Image taken from UNICEF Review of Comprehensive Sexuality Education in Thailand (Drawing 5)

NEW YORK, January 19 (C-Fam) The UN Educational, Scientific, and Cultural Organization (UNSECO) published a new technical guidance on “Comprehensive Sexuality Education,” over the recent objections of UN member states to this kind of sex education.

The General Assembly seemingly ended the UN debate on comprehensive sexuality education in December, rejecting this controversial term in a resolution on children, following several years of contestation and acrimony.

The UNESCO guidance nevertheless promotes comprehensive sexuality education as a global standard for governments, educators, and sexual and reproductive health advocates, saying it is supported by “related” international agreements.

Specifically, the General Assembly resolution rejected a broad notion of “sexuality” in sex education, understood to refer to social norms that emphasize sexual autonomy, in favor of a narrower health-centered approach. Western donor states reacted saying they would promote comprehensive sexuality education all the same.

The General Assembly also emphasized “appropriate guidance from parents and legal guardians,” which UNESCO’s guidance barely acknowledges even though it has been a staple of UN agreements on sex education for twenty years. The guidance highlights non-consensual UN documents on “sexual orientation and gender identity” instead.

The curriculum objectives of UNESCO will cause controversy and consternation. It recommends helping children as young as five to identify “trusted adults” other than their parents to “help them understand themselves, their feelings and their bodies.”

It proposes teaching children that gender is a social construct from the age of five and teaching them to “appreciate their own gender identity and demonstrate respect for the gender identity of others” from the age of nine. Included in the objectives is telling children about various types of “non-traditional families” and a heavy emphasis on LGBTI rights.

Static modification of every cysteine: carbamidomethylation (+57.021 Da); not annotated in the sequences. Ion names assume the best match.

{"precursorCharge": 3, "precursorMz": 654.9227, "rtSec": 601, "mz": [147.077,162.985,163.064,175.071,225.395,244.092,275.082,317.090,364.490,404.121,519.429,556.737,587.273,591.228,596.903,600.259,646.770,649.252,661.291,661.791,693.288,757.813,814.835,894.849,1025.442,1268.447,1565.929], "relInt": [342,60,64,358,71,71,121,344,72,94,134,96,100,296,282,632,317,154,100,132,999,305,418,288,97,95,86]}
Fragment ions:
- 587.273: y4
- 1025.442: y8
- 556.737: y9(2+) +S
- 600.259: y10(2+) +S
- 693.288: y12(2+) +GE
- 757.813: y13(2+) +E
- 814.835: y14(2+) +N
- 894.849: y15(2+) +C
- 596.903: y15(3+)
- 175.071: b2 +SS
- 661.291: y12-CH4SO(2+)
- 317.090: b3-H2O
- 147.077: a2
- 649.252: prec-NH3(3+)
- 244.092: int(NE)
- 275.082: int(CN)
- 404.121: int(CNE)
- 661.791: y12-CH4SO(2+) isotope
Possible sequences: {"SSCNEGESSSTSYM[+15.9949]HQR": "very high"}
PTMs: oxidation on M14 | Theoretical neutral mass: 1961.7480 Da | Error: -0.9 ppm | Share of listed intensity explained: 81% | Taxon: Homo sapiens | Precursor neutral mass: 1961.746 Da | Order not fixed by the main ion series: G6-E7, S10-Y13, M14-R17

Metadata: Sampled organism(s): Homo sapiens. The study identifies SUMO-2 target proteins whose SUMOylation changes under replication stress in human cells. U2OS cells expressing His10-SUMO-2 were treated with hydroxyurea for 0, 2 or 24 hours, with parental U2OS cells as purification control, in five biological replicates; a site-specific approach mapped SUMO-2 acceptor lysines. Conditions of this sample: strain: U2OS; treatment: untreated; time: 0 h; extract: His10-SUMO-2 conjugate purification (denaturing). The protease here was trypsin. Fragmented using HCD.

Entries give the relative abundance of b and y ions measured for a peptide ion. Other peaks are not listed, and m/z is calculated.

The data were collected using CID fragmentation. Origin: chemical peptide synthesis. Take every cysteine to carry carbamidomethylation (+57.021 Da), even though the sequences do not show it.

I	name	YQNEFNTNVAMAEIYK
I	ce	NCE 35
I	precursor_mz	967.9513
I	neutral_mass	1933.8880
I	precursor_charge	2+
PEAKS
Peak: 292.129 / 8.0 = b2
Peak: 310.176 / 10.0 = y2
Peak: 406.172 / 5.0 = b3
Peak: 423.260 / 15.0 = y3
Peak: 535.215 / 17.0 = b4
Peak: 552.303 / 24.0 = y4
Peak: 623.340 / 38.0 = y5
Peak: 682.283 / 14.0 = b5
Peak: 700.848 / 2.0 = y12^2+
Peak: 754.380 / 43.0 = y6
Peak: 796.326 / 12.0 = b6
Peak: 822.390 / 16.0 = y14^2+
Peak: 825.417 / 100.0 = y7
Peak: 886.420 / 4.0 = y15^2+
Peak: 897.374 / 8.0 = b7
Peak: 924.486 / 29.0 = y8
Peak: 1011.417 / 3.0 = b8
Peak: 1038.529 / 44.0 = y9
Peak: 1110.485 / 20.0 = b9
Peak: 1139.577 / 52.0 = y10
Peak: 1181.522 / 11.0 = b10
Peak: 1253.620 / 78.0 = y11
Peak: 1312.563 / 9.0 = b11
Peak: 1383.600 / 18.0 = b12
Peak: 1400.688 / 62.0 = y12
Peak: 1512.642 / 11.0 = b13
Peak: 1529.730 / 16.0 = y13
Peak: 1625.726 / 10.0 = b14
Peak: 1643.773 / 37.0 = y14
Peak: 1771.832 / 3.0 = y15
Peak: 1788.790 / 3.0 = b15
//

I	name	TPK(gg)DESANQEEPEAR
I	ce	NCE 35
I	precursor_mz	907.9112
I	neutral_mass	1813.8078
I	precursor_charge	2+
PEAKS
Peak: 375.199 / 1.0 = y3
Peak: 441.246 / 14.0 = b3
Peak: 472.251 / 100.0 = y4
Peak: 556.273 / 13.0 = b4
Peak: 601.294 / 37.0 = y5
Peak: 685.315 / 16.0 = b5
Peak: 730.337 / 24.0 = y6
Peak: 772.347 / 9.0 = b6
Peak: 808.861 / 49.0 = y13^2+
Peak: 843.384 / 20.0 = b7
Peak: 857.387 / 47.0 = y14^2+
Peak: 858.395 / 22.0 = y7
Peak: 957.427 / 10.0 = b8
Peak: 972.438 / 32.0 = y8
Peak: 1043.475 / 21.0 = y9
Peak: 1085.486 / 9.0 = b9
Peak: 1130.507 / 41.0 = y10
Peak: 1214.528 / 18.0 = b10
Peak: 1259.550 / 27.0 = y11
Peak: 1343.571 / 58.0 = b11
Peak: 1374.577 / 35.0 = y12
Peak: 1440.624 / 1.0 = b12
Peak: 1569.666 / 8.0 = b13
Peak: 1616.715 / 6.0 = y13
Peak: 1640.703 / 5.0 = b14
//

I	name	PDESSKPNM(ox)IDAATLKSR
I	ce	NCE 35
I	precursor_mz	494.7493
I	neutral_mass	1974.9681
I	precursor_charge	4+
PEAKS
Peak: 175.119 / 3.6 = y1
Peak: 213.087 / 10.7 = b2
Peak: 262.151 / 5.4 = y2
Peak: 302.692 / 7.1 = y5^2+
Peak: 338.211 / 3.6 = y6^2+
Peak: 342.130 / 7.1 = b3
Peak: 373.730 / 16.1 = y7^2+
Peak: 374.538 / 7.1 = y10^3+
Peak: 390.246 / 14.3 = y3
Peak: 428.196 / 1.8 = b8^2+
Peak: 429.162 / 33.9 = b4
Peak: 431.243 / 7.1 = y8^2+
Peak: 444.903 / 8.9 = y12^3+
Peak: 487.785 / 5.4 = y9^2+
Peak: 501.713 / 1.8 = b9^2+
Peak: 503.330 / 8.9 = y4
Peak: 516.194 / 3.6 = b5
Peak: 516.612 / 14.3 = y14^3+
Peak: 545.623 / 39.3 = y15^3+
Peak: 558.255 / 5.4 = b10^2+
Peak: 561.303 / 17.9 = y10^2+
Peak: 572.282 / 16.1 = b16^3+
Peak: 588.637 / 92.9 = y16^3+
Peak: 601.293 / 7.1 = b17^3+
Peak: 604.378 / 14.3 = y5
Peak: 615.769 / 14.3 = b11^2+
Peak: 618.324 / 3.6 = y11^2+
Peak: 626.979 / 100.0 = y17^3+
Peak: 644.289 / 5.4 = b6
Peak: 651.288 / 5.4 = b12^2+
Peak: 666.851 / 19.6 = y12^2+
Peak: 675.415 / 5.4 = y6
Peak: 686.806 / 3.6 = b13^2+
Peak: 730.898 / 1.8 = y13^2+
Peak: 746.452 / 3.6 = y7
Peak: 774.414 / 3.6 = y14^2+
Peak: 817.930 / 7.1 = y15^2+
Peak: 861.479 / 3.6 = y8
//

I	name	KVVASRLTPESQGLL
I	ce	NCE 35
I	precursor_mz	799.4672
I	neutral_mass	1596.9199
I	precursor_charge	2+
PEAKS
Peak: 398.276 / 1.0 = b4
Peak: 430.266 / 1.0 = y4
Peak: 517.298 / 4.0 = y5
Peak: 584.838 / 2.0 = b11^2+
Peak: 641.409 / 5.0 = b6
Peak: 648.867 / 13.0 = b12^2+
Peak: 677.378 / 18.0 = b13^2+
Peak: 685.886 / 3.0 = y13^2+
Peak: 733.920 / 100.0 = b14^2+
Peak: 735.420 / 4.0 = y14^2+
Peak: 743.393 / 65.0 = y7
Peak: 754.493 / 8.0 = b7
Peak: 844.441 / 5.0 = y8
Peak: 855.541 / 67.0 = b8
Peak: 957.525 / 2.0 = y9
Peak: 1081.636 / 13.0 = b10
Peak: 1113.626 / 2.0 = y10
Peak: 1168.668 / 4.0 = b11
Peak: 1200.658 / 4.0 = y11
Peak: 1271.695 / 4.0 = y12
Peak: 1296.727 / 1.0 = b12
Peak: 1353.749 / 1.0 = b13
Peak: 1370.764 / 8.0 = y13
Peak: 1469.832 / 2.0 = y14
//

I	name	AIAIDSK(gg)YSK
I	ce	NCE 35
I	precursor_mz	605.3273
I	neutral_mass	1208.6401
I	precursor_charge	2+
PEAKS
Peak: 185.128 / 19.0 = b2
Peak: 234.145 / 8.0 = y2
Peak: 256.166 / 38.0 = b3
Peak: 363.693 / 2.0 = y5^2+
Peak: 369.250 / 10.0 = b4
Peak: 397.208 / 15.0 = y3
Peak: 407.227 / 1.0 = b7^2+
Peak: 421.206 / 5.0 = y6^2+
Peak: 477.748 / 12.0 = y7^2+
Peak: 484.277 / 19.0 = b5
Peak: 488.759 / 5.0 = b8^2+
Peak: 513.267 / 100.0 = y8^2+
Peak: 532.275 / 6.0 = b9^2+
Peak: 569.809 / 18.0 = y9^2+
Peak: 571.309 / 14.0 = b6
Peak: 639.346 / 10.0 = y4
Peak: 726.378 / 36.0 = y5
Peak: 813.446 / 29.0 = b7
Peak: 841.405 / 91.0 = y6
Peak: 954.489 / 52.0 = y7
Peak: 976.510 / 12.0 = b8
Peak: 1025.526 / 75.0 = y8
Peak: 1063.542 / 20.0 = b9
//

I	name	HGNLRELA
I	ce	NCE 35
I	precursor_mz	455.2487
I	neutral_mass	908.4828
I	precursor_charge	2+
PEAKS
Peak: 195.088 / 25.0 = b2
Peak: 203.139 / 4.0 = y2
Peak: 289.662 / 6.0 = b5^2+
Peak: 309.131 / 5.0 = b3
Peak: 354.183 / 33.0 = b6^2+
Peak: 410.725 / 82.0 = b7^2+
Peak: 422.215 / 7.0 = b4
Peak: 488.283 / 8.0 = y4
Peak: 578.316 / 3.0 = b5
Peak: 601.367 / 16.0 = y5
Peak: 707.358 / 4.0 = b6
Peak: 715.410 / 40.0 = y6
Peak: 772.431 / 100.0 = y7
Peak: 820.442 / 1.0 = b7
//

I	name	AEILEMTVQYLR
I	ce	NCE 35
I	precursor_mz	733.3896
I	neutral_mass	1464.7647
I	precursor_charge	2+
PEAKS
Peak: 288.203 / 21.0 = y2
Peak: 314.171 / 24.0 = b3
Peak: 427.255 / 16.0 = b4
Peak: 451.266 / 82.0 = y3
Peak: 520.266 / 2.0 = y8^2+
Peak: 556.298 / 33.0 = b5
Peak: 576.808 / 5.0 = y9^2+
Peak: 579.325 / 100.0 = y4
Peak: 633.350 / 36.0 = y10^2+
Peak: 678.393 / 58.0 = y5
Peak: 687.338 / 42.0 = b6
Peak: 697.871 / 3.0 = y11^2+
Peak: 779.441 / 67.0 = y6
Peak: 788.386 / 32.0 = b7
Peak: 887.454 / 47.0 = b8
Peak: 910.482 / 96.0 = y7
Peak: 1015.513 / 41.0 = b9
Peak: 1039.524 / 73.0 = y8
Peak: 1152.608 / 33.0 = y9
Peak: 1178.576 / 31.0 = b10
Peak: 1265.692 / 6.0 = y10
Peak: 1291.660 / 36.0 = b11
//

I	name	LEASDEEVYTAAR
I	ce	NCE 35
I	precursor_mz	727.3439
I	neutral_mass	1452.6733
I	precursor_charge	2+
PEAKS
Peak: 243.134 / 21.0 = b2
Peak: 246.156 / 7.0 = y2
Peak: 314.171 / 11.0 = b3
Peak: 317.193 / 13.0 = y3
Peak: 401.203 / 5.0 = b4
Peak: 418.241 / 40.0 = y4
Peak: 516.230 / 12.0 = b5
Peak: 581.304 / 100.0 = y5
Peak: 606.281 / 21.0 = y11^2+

The guidelines downplay abstinence, and objectives include teaching children how to “negotiate” and “be assertive” with a romantic partner and how to “communicate and understand different sexual feelings” and that masturbation is not harmful and must be done in private from the age of nine.

While UNESCO recommends telling children that HIV positive youth have a right “to express sexual feelings and love for others” it also says they “should not be required to disclose their HIV status.” It never discourages pornography use, but only teaching children to “identify” violence and unrealistic pornography. The guidance seems to also take a non-judgmental attitude to “transactional” sex.

UNESCO touts its approach as “evidence-informed” saying that “curriculum-based sexuality education programmes contribute to” delayed sexual debut, fidelity, and increased use of condoms and contraception. But UNESCO’s own reviewers found less than 50% of surveyed programs had that effect. The guidance even admits there is no evidence curriculum based sexuality education protects children from STDs.

A notable change from the 2009 version of the guidance it replaces is the emphasis on making comprehensive sexuality education mandatory in schools.

While the guidance is voluntary for governments, UNESCO support for education programs will likely be conditioned on compliance with the guidance, as Audrey Azoulay, Director General of UNESCO, hinted in the forward to the document. Thailand is an example of the type of collaboration UNESCO envisions. A recent review of its sexuality education includes images of graphic drawings of genitalia and ejaculations by school-age children.

The guidance was prepared with inputs from UN agencies and organizations like abortion giant Planned Parenthood, and the international LGBT advocacy group OutRight International.

Stefano Gennarini PhD writes for the Friday Fax, a project of C-FAM.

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